Crowd-Sourcing to Meet Global Challenges
The Academy spurs global innovation through crowd-sourcing and incentives.
The genius of invention has rarely if ever been solipsistic. The bench, the seminar, and the journal have triggered so many collaborative insights—whether in-person or remotely—that traditionalists have been content to simply lobby for ever greater levels of investment in these repositories for inquiry.
But a few visionaries have postulated that too much of this investment merely supports incremental advances. They have sought instead to apply their creativity in a search for novel mechanisms that could increase the odds of innovation. And one of the more promising of these is called "crowd-sourcing."
The underlying philosophy of crowd-sourcing is a passionate optimism that genius resides in people across the planet who do not belong to the various "priesthoods" that capture most of the funding and attention in the elite community of scientists.
A spectacular example of both the power of crowd-sourcing and its disruptional nature could be told by a fellow named Rob McEwen, CEO of the Canadian gold mining group Goldcorp. McEwen found himself presiding over a dying mine: after years of decent yield, the obvious veins were almost played out and the company's geologists had no idea where to look. But, they had amassed 400 megabytes of proprietary survey data (no different in their world than Big Pharma's compound libraries are in ours).
To the horror of his shareholders, McEwen put all of this data up on the Internet. But he attached a challenge to the information: $575,000 to anyone who could figure out a way to turn the data into gold—literally.
People across the globe took up the challenge and the most promising solutions came from two Australian groups, one of which had reportedly never been to a gold mine or even to Canada. Four of the five proposed locations were drilled, opening up huge veins and what had been a dying $100 million company is, today, said to be worth $9 billion. Such is the power of crowd-sourcing.
Another early example is InnoCentive, Inc., an open innovation company that hosts online challenges related to research and development across science, math, business, and nonprofit topic areas. The company, conceptualized by two Eli Lilly and Co. employees in 1998 and launched 3 years later with funding from the company, has already sparked ground-breaking research. A $1 million InnoCentive "Grand Challenge" to find biomarkers for ALS lead to a prize payout in 2011, when Dr. Seward Rutkove was recognized for his creation and validation of a clinically viable biomarker.
More recently, the X-Prize Foundation and the technology company Qualcomm announced that they would be starting a $10 million competition to create a real-life medical tricorder—the Star Trek device that helps doctors diagnose patients and collect data. One sure entrant: the company Scanadu, headquartered at NASA's Ames Research Center, which has been working on a tricorder since January 2011.
A cool $10 million is hard to ignore; indeed, some open innovation challenges are competing with the even the biggest and most-respected scientific funding sources, such as the Bill & Melinda Gates Foundation, NIH, and NSF in terms of funding dollars. But what they aim to do differently is to circumvent the "usual suspects" (those same researchers who, often predictably, receive grants from multiple funding sources) and to draw upon new and multidisciplinary talent.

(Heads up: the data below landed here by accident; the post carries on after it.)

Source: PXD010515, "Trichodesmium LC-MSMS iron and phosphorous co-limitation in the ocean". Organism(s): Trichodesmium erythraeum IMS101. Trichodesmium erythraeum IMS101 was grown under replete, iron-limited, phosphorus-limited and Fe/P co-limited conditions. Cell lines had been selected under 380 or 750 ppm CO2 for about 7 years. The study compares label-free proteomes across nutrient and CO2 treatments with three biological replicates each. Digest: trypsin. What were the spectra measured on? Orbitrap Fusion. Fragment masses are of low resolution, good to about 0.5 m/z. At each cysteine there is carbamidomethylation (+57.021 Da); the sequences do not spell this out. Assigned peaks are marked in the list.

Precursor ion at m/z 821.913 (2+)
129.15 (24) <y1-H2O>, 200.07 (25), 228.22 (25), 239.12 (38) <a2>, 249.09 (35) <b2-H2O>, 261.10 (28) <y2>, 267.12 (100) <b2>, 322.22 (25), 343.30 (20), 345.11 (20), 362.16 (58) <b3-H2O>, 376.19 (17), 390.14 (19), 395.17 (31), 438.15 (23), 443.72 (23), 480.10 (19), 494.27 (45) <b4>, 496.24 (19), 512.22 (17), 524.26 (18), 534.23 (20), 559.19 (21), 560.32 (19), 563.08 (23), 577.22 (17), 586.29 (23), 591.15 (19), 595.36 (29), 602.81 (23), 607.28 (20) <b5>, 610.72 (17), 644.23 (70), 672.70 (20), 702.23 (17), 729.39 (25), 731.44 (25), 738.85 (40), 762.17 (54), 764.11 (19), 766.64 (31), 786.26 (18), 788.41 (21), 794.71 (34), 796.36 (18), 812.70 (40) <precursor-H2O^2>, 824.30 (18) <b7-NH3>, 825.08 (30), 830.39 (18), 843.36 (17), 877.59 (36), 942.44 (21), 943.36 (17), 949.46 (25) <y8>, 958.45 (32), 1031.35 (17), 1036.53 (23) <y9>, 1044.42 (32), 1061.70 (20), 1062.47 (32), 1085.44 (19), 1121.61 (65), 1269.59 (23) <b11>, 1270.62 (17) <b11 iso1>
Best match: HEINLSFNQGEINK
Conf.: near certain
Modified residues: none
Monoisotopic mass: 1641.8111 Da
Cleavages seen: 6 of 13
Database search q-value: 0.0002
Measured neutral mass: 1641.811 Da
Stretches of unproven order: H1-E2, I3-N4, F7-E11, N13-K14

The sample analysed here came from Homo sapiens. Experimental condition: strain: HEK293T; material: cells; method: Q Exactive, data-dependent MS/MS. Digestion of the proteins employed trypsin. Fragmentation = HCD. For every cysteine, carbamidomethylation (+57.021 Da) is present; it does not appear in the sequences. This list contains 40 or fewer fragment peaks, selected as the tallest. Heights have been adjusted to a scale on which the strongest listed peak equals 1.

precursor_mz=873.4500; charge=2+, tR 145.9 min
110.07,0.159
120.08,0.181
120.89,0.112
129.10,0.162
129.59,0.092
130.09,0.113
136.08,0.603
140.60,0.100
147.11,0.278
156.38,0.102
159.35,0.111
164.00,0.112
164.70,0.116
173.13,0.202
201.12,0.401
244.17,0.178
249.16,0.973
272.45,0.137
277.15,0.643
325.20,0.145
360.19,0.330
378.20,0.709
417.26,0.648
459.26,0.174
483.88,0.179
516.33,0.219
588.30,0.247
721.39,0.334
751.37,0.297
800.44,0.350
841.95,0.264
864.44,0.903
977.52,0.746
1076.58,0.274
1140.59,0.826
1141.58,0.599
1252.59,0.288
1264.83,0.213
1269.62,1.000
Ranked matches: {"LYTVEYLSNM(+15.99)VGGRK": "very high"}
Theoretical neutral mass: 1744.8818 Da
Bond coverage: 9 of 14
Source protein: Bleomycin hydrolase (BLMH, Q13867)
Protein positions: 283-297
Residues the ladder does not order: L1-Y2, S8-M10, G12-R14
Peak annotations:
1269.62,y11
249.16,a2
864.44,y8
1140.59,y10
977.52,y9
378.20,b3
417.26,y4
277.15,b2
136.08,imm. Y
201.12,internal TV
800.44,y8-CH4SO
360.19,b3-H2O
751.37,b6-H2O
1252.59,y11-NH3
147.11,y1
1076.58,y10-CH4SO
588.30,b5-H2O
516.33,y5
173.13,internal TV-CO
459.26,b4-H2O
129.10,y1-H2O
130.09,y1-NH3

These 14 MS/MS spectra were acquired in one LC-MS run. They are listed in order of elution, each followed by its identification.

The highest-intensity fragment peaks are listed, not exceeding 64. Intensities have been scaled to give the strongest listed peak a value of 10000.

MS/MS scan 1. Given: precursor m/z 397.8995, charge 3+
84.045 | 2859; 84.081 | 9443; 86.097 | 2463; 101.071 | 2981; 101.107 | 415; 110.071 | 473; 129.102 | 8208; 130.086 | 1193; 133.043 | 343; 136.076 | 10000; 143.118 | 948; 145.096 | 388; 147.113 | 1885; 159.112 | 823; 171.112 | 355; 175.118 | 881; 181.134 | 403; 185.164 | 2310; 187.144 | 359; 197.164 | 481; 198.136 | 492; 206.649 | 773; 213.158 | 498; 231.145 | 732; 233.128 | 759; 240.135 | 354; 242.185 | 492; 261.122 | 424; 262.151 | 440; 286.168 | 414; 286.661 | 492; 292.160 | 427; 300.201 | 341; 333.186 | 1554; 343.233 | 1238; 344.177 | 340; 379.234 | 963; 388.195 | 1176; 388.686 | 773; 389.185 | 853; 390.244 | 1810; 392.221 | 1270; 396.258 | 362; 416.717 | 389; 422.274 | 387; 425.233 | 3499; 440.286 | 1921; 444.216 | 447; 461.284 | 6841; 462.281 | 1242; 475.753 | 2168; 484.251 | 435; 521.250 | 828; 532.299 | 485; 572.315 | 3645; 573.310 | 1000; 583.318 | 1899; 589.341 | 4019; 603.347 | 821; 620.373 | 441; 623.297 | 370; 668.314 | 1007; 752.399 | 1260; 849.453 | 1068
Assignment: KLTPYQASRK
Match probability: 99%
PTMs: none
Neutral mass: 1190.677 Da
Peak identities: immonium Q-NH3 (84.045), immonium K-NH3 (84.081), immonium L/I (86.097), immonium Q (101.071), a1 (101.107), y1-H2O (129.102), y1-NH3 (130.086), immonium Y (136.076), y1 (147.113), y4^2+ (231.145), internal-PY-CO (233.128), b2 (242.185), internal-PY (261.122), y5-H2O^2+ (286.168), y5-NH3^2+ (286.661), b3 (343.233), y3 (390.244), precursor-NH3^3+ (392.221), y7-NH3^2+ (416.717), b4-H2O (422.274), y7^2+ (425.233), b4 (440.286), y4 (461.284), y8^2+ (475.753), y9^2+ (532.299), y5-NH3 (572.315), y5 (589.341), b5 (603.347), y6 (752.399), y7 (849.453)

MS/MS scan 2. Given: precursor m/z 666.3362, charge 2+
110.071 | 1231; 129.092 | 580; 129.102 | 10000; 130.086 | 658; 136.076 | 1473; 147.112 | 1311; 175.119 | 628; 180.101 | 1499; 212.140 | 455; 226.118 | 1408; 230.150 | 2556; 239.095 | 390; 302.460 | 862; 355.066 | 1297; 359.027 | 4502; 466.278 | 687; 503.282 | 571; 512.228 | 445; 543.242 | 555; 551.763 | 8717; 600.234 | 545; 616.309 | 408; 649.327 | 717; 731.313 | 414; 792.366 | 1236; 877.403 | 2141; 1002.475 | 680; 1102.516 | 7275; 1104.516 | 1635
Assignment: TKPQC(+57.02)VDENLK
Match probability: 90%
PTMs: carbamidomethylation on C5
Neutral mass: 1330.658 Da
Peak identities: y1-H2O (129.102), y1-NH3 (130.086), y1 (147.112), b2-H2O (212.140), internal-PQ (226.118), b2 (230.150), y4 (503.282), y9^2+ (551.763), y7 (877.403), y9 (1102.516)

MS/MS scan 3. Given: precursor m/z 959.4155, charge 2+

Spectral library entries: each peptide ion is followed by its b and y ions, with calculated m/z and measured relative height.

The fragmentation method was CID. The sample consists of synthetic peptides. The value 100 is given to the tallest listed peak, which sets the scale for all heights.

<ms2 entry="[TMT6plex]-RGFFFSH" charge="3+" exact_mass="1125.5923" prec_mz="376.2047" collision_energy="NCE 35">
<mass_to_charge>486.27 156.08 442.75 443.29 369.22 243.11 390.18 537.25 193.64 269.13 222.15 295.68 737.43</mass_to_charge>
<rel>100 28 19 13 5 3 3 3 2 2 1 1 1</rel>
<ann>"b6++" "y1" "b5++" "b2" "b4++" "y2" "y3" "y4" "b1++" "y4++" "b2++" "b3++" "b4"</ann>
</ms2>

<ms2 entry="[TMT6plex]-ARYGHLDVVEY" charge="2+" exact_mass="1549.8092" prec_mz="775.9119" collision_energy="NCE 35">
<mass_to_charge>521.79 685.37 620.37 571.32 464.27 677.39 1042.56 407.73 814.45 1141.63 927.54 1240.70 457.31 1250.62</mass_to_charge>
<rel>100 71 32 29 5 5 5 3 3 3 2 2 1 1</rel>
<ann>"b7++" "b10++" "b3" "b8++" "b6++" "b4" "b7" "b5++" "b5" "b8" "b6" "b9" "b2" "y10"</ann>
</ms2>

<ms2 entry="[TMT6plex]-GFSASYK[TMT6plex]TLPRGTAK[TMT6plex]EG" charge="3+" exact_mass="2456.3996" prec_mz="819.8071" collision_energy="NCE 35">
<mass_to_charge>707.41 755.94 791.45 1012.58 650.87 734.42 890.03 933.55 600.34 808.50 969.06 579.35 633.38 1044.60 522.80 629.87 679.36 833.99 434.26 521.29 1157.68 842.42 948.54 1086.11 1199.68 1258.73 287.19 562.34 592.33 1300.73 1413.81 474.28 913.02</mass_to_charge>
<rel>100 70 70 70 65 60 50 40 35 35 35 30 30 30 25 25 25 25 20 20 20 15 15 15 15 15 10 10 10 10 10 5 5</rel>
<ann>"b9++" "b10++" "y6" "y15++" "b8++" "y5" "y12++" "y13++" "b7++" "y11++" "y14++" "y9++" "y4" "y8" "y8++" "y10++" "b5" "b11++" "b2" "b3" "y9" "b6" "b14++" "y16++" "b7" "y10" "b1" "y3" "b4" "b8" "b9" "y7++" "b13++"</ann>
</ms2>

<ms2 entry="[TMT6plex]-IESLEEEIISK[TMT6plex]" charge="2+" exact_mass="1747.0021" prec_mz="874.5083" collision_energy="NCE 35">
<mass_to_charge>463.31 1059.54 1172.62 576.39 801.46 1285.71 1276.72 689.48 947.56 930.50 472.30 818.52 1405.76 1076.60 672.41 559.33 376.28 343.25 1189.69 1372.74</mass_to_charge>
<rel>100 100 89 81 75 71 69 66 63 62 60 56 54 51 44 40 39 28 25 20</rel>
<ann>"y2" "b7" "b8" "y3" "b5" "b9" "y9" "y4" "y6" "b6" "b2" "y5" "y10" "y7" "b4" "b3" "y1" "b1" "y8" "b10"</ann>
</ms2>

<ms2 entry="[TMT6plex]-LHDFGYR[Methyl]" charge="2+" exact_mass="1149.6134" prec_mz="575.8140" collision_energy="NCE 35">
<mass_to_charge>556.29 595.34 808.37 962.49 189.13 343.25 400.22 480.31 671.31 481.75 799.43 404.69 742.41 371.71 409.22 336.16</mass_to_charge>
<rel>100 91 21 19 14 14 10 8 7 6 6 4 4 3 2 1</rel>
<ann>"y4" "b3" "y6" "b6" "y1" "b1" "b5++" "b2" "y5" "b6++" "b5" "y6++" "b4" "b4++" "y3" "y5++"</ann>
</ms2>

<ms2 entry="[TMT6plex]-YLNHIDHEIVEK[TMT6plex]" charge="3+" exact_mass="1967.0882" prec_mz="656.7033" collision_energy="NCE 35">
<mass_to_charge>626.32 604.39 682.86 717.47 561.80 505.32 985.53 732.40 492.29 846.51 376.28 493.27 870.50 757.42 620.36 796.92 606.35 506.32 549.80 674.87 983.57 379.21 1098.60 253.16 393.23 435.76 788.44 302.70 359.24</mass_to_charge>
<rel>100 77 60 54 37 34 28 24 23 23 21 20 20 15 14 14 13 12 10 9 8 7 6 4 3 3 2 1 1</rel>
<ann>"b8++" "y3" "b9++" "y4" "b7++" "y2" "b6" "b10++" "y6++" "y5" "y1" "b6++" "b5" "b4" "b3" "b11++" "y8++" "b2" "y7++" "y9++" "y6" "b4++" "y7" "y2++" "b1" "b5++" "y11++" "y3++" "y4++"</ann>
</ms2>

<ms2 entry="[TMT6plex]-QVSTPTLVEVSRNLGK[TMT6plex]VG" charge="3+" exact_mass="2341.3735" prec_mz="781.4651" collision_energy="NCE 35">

Members will recall that Scientists Without Borders (SWB) was created to address that very challenge: to create a platform that would make it possible for entirely new combinations of solvers to come together around entirely new types of challenges. It has achieved a broad user base, with participants from around the world, many of them in developing countries.
But SWB, as originally conceived, lacked the raw power of money to incentivize larger demonstration projects. So Executive Director Shaifali Puri came up with an idea, and partnered with PepsiCo to try it out. SWB formed a partnership with PepsiCo on a $10,000 global maternal malnutrition challenge seeking innovative and scalable solutions for tackling micronutrient deficiency among women of childbearing age in the developing world. In 2011, that challenge reached 300,000 people worldwide and generated ideas from 22 countries. In 2012, the organizations partnered once again to advance the winning solution to triple fortify salt with folic acid to the pilot and implementation phase.
This prize-based, crowd-sourcing model has been so successful that it has spawned many copycat efforts between the Academy and new partner organizations. On page 9 of this issue you will find information on two recent challenges: one centered on sustainable packaging for micronutrient powders and one on biomarkers for Alzheimer's disease. Additionally, the Academy's Sackler Institute for Nutrition Science recently launched its first-ever research prize, to stimulate work at the intersection of nutrition and chronic diseases—an under-funded knowledge gap area that is critical to solving many of our current and future healthcare challenges.
Perceptive members will by now have noticed an underlying theme to this column: the Academy itself is innovating. For 196 years, our greatest strength was to catalyze innovation in two of the three the traditional ways described at the outset: convening and disseminating. But at the cusp of our Third Century, we may be becoming a catalyst of innovation in a truly new and powerful way: by crowd-sourcing and the use of incentives to mobilize unprecedented combinations of experts and institutions to address the complexity of climate change, energy and sustainability, healthcare, and so much more.
President & CEO